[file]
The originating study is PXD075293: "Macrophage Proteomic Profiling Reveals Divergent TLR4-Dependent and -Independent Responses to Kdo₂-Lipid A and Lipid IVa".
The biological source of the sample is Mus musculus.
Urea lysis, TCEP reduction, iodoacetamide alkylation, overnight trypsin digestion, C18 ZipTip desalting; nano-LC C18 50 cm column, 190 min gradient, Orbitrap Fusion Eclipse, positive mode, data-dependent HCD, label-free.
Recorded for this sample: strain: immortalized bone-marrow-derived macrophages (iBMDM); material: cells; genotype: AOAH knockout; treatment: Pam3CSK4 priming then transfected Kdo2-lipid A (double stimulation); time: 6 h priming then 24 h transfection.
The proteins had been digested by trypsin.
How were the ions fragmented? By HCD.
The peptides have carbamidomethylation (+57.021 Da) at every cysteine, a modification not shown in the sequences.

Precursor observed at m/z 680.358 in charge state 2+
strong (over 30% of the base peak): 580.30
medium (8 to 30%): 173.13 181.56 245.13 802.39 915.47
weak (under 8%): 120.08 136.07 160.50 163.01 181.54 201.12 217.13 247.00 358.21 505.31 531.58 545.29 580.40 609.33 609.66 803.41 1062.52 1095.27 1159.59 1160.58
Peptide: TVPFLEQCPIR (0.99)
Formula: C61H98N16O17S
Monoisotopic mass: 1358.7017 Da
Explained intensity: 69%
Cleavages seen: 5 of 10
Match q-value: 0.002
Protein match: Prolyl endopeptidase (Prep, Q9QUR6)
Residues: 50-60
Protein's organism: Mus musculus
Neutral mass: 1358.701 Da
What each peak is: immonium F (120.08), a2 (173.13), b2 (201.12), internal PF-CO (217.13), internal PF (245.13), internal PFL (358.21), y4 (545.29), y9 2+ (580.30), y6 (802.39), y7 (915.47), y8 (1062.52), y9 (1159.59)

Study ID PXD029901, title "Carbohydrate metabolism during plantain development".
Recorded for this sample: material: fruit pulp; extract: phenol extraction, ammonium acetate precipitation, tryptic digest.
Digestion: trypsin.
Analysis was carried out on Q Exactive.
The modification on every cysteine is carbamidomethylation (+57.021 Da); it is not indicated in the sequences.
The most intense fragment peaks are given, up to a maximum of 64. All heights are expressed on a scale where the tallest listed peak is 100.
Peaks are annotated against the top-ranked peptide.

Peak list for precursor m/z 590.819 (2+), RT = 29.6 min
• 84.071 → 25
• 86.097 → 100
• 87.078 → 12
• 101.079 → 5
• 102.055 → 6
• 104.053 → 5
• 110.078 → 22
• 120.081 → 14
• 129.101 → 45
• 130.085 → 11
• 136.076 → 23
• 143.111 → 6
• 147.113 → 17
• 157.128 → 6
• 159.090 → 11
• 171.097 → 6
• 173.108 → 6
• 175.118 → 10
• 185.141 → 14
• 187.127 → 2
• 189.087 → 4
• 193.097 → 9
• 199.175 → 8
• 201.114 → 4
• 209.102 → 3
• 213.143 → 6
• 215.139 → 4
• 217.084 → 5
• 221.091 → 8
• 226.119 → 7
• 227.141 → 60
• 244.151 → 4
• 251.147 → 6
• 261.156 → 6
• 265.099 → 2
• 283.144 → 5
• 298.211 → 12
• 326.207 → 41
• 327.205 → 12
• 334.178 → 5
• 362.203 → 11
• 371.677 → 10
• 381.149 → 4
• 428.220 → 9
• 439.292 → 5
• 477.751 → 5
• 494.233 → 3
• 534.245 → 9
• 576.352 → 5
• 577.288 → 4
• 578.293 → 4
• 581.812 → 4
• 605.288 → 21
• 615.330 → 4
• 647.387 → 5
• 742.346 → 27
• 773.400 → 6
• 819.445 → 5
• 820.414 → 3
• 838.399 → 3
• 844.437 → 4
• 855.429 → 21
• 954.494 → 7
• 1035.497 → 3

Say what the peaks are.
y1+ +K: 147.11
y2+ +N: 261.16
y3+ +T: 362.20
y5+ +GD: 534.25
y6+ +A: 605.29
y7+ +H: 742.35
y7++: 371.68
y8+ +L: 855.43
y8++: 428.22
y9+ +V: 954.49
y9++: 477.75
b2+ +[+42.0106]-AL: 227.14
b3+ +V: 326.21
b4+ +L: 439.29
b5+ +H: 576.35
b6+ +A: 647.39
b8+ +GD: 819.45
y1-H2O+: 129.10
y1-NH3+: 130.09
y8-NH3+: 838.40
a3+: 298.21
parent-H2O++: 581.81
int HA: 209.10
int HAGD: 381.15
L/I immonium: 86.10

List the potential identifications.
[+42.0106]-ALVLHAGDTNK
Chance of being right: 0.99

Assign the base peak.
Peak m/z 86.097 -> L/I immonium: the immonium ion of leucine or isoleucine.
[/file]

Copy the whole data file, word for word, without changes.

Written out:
The originating study is PXD075293: "Macrophage Proteomic Profiling Reveals Divergent TLR4-Dependent and -Independent Responses to Kdo₂-Lipid A and Lipid IVa".
The biological source of the sample is Mus musculus.
Urea lysis, TCEP reduction, iodoacetamide alkylation, overnight trypsin digestion, C18 ZipTip desalting; nano-LC C18 50 cm column, 190 min gradient, Orbitrap Fusion Eclipse, positive mode, data-dependent HCD, label-free.
Recorded for this sample: strain: immortalized bone-marrow-derived macrophages (iBMDM); material: cells; genotype: AOAH knockout; treatment: Pam3CSK4 priming then transfected Kdo2-lipid A (double stimulation); time: 6 h priming then 24 h transfection.
The proteins had been digested by trypsin.
How were the ions fragmented? By HCD.
The peptides have carbamidomethylation (+57.021 Da) at every cysteine, a modification not shown in the sequences.

Precursor observed at m/z 680.358 in charge state 2+
strong (over 30% of the base peak): 580.30
medium (8 to 30%): 173.13 181.56 245.13 802.39 915.47
weak (under 8%): 120.08 136.07 160.50 163.01 181.54 201.12 217.13 247.00 358.21 505.31 531.58 545.29 580.40 609.33 609.66 803.41 1062.52 1095.27 1159.59 1160.58
Peptide: TVPFLEQCPIR (0.99)
Formula: C61H98N16O17S
Monoisotopic mass: 1358.7017 Da
Explained intensity: 69%
Cleavages seen: 5 of 10
Match q-value: 0.002
Protein match: Prolyl endopeptidase (Prep, Q9QUR6)
Residues: 50-60
Protein's organism: Mus musculus
Neutral mass: 1358.701 Da
What each peak is: immonium F (120.08), a2 (173.13), b2 (201.12), internal PF-CO (217.13), internal PF (245.13), internal PFL (358.21), y4 (545.29), y9 2+ (580.30), y6 (802.39), y7 (915.47), y8 (1062.52), y9 (1159.59)

Study ID PXD029901, title "Carbohydrate metabolism during plantain development".
Recorded for this sample: material: fruit pulp; extract: phenol extraction, ammonium acetate precipitation, tryptic digest.
Digestion: trypsin.
Analysis was carried out on Q Exactive.
The modification on every cysteine is carbamidomethylation (+57.021 Da); it is not indicated in the sequences.
The most intense fragment peaks are given, up to a maximum of 64. All heights are expressed on a scale where the tallest listed peak is 100.
Peaks are annotated against the top-ranked peptide.

Peak list for precursor m/z 590.819 (2+), RT = 29.6 min
• 84.071 → 25
• 86.097 → 100
• 87.078 → 12
• 101.079 → 5
• 102.055 → 6
• 104.053 → 5
• 110.078 → 22
• 120.081 → 14
• 129.101 → 45
• 130.085 → 11
• 136.076 → 23
• 143.111 → 6
• 147.113 → 17
• 157.128 → 6
• 159.090 → 11
• 171.097 → 6
• 173.108 → 6
• 175.118 → 10
• 185.141 → 14
• 187.127 → 2
• 189.087 → 4
• 193.097 → 9
• 199.175 → 8
• 201.114 → 4
• 209.102 → 3
• 213.143 → 6
• 215.139 → 4
• 217.084 → 5
• 221.091 → 8
• 226.119 → 7
• 227.141 → 60
• 244.151 → 4
• 251.147 → 6
• 261.156 → 6
• 265.099 → 2
• 283.144 → 5
• 298.211 → 12
• 326.207 → 41
• 327.205 → 12
• 334.178 → 5
• 362.203 → 11
• 371.677 → 10
• 381.149 → 4
• 428.220 → 9
• 439.292 → 5
• 477.751 → 5
• 494.233 → 3
• 534.245 → 9
• 576.352 → 5
• 577.288 → 4
• 578.293 → 4
• 581.812 → 4
• 605.288 → 21
• 615.330 → 4
• 647.387 → 5
• 742.346 → 27
• 773.400 → 6
• 819.445 → 5
• 820.414 → 3
• 838.399 → 3
• 844.437 → 4
• 855.429 → 21
• 954.494 → 7
• 1035.497 → 3

Say what the peaks are.
y1+ +K: 147.11
y2+ +N: 261.16
y3+ +T: 362.20
y5+ +GD: 534.25
y6+ +A: 605.29
y7+ +H: 742.35
y7++: 371.68
y8+ +L: 855.43
y8++: 428.22
y9+ +V: 954.49
y9++: 477.75
b2+ +[+42.0106]-AL: 227.14
b3+ +V: 326.21
b4+ +L: 439.29
b5+ +H: 576.35
b6+ +A: 647.39
b8+ +GD: 819.45
y1-H2O+: 129.10
y1-NH3+: 130.09
y8-NH3+: 838.40
a3+: 298.21
parent-H2O++: 581.81
int HA: 209.10
int HAGD: 381.15
L/I immonium: 86.10

List the potential identifications.
[+42.0106]-ALVLHAGDTNK
Chance of being right: 0.99

Assign the base peak.
Peak m/z 86.097 -> L/I immonium: the immonium ion of leucine or isoleucine.